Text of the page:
NCDC, AFENET call for more security surveillance to tackle diseases

Gloria Essien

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The Nigeria Centre for Disease Control (NCDC) and the Nigeria Field Epidemiology and Laboratory Training Programme (NFELTP) is hosting the 4th NCDC/NFELTP Annual Scientific Conference in Abuja, the Nigerian capital.
The conference with the theme “APPLIED EPIDEMIOLOGY: Providing Evidence for Public Health Action” brought together practitioners in the field to assess the impact of field epidemiology on public health and outbreak response in Nigeria and globally.
It is also to access the use of applied epidemiological methods to provide evidence for decision making to drive precise public health action.
The 4th NCDC/NFELTP Annual Scientific Conference would address 11 main themes including outbreak investigation, emergency preparedness and response, vaccine-preventable diseases and immunization strategies, surveillance and information management systems, neglected tropical diseases, malaria and other vector-borne diseases, risk communication, and public health systems strengthening.
The Nigerian minister of state for health, Dr. Olurunnimbe Mamora, who declared the conference open, said that the government is proud of the Nigerian field epidemiology programme, now in its 11th year, with over 300 graduates.
The Nigeria Centre for Disease Control (NCDC) and the Nigeria Field Epidemiology and Laboratory Training Programme (NFELTP) is hosting the 4th NCDC/NFELTP Annual Scientific Conference in Abuja, the Nigerian capital.
The conference with the theme “APPLIED EPIDEMIOLOGY: Providing Evidence for Public Health Action” brought together practitioners in the field to assess the impact of field epidemiology on public health and outbreak response in Nigeria and globally.
It is also to access the use of applied epidemiological methods to provide evidence for decision making to drive precise public health action.
The 4th NCDC/NFELTP Annual Scientific Conference would address 11 main themes including outbreak investigation, emergency preparedness and response, vaccine-preventable diseases and immunization strategies, surveillance and information management systems, neglected tropical diseases, malaria and other vector-borne diseases, risk communication, and public health systems strengthening.
The Nigerian minister of state for health, Dr. Olurunnimbe Mamora, who declared the conference open, said that the government is proud of the Nigerian field epidemiology programme, now in its 11th year, with over 300 graduates.
The minister said that since 2008, the NFELTP has recorded several success stories.
” During the 2014-2016 Ebola pandemic, apart from curtailing the spread locally, NCDC’s technical staff and NFELTP-trained field epidemiologists also supported other affected West African countries to successful control the pandemic. Also, the program has been critical to Nigeria’s successful control of various disease outbreaks such as cerebrospinal meningitis, Lassa fever, measles, yellow fever, cholera, and monkeypox over the years,” Dr. Mamora said.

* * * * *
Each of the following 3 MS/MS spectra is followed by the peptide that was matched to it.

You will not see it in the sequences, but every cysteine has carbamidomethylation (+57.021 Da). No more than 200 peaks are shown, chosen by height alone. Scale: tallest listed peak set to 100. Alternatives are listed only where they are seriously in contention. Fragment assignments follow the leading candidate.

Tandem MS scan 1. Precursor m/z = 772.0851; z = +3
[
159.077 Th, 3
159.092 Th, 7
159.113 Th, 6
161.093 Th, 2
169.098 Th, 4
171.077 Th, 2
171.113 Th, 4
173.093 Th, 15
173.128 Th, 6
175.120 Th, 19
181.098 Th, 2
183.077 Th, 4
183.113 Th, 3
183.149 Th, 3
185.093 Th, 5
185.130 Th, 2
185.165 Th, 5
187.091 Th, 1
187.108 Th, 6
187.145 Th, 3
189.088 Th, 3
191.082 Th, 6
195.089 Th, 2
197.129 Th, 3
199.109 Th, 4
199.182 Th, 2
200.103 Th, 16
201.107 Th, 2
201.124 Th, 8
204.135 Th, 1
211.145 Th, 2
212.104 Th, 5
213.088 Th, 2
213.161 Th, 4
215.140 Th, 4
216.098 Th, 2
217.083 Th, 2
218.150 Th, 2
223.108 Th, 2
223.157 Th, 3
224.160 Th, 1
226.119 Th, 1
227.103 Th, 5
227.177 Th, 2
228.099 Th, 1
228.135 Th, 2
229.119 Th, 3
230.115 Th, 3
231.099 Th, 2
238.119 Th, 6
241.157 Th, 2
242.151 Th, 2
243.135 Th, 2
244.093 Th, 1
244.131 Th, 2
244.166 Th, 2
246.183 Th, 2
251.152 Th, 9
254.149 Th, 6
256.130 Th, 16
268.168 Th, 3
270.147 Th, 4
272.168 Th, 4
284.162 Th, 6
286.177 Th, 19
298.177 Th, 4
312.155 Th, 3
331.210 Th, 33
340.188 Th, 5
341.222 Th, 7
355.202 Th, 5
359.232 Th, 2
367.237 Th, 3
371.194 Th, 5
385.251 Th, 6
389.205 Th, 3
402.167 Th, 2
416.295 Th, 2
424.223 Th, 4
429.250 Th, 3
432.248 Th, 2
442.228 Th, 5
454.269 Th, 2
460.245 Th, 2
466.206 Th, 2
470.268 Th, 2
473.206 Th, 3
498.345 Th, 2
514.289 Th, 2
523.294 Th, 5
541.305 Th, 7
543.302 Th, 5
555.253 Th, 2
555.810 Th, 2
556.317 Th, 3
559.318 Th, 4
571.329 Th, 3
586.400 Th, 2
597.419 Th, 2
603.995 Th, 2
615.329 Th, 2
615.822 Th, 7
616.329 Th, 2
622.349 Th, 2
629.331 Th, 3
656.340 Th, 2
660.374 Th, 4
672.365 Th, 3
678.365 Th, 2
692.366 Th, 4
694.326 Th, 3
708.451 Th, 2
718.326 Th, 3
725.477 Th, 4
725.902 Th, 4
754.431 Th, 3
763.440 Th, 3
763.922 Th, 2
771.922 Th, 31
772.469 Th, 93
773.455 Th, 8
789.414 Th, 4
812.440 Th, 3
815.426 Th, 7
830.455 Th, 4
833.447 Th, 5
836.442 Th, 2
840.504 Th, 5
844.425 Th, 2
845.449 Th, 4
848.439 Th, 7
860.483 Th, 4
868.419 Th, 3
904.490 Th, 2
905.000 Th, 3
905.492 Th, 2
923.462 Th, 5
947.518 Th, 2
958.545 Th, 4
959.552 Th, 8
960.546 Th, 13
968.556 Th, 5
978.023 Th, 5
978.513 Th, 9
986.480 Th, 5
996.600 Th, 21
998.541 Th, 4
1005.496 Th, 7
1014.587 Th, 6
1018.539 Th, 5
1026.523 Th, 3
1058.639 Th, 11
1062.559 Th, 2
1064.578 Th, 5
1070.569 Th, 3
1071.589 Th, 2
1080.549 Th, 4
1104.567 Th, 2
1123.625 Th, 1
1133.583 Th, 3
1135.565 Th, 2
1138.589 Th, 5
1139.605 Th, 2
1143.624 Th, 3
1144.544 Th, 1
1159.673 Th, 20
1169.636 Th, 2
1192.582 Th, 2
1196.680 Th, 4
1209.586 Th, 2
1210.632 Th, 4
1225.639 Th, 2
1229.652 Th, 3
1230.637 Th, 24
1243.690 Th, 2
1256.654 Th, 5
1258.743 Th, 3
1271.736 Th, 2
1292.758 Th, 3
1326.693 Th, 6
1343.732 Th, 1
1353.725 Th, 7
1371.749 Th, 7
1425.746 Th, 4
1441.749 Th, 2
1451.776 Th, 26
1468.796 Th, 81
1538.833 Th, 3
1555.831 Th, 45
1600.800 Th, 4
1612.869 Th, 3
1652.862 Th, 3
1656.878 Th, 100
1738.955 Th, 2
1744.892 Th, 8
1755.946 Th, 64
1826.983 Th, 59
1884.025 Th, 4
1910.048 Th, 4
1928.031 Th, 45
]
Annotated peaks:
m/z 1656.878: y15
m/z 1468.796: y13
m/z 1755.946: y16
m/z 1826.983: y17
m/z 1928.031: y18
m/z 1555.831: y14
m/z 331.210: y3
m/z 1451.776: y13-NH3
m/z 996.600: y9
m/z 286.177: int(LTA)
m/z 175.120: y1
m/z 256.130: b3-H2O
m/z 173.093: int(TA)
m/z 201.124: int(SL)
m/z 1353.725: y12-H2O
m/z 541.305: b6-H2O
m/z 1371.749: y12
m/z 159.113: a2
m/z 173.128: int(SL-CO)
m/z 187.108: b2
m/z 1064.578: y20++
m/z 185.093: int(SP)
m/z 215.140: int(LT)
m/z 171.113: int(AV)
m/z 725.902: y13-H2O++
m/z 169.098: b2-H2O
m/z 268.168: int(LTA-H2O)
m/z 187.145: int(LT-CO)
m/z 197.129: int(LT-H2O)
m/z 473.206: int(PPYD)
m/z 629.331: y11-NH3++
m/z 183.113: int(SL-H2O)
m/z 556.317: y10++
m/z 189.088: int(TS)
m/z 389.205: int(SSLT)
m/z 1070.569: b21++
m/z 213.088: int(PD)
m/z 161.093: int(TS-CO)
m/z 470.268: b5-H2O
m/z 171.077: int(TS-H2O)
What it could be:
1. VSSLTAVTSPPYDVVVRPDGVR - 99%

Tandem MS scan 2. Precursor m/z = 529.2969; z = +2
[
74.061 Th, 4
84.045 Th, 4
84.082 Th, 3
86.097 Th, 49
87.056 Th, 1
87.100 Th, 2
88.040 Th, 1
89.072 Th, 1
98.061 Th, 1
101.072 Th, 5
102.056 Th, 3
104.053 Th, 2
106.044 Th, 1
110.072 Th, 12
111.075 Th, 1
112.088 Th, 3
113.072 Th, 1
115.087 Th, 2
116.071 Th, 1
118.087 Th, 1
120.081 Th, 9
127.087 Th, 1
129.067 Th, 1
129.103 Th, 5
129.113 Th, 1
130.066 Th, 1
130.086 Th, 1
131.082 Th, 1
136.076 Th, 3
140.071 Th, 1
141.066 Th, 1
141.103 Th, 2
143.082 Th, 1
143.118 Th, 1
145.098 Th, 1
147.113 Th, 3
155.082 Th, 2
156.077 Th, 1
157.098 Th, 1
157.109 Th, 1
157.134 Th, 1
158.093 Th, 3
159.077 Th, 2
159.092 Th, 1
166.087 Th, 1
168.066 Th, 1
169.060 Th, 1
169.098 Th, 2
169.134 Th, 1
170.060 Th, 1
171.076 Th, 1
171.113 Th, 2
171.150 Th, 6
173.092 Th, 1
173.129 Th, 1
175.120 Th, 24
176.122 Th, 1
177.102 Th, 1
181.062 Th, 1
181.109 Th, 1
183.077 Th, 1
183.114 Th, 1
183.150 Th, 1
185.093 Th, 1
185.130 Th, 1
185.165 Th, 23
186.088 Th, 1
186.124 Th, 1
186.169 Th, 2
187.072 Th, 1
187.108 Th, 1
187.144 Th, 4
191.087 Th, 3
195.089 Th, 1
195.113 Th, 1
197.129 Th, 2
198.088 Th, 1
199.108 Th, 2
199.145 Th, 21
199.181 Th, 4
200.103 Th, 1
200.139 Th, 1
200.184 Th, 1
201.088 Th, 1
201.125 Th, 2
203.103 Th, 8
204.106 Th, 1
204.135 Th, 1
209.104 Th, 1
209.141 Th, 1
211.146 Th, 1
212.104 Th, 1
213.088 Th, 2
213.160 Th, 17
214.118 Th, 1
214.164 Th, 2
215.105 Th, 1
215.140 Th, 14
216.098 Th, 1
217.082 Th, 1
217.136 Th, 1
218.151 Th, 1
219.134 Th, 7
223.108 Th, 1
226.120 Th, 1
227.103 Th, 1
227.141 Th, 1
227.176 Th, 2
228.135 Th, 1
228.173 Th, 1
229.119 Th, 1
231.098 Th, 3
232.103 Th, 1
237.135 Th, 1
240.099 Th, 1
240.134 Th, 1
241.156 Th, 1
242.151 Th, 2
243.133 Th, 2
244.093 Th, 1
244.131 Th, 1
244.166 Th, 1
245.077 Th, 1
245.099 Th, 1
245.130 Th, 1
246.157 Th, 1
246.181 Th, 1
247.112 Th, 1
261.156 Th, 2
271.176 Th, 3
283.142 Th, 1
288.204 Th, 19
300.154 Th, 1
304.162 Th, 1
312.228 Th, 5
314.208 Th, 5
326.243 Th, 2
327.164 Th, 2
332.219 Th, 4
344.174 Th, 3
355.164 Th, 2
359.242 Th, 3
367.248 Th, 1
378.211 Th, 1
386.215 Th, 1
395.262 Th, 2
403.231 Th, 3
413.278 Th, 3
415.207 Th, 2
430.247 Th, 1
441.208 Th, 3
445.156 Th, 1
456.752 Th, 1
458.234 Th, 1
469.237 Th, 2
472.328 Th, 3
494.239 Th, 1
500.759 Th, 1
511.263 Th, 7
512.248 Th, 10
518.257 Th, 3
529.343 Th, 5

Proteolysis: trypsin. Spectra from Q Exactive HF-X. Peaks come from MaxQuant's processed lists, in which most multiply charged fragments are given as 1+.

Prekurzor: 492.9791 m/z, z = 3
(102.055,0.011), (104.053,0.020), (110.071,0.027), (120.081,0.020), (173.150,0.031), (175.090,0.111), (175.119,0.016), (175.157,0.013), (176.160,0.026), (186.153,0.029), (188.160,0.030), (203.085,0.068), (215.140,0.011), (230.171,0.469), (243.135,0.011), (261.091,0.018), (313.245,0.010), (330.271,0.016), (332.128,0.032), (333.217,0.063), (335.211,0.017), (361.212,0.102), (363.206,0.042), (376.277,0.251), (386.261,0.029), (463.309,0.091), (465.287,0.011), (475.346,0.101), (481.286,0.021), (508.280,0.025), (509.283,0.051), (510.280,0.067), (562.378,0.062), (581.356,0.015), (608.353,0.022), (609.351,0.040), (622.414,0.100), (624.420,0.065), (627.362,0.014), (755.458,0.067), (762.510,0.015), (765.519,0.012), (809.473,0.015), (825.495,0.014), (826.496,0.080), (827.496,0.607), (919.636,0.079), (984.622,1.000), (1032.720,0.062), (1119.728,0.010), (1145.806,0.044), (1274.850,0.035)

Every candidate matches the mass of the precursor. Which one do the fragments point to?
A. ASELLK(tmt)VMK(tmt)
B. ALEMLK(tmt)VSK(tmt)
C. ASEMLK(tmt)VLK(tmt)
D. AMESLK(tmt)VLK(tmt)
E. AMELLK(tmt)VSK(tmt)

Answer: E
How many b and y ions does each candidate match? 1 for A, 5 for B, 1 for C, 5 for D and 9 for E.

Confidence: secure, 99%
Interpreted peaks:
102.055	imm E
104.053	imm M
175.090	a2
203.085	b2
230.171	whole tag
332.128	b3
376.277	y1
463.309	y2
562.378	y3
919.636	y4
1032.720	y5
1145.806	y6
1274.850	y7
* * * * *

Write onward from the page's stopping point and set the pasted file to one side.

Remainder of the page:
The Director General of the National Centre for Disease Control, Dr. Chikwe Ihekweazu, said that the agency was developing surveillance guidelines for anthrax and brucellosis, two important zoonotic diseases, with the support from Global Implementation Solutions.
 
” I am also grateful to the Africa Centers for Disease Control, for funding a major aspect of this conference. The World Health Organization country office remains a strong partner and we are grateful that they have provided travel grants to some conference delegates. In addition, I deeply appreciate the support of the Bill and Melinda Gates Foundation,” he said.
He also noted that the Nigeria Centre for Disease Control as a science-driven organization, would continue to strive to live up to its vision as a science driven agency.
On his part, Regional Technical Coordinator and Senior Resident Advisor, of Africa Field Epidemiology Network, AFENET, Dr. Patrick Nguku, said that AFENET, would continue to help Ministries of Health in Africa build strong, effective, sustainable programs and capacity to improve public health systems on the African continent.
“The network’s goal is to strengthen field epidemiology and public health laboratory capacity to contribute effectively to addressing epidemics and other major public health problems in Africa,” Nguru said.
On the issue of disease control in Africa, Dr. Nguku, urged African leaders to improve surveillance at airports and entry points.
He commented the Nigerian government on the effort to improve the Nigeria Field Epidemiology and Laboratory Training Program.
The keynote speaker of the conference and the Executive Director of the National Primary Health Care Development Agency, Dr. Faisal Shuaib urged the Nigerian government to honour Nigerians who tirelessly work to keep the the country disease free.
“In Nigeria, we have continued to experience large annual outbreaks of Lassa fever, cholera and measles as well as clusters of cases of yellow fever, meningitis and monkeypox and people are in the field working tirelessly to keep us safe” Shuaib said.
Stakeholders at the conference called for need to build
resilient health systems, and continuously work on improving them to prevent, prepare,
detect, respond to and control these infectious disease outbreaks.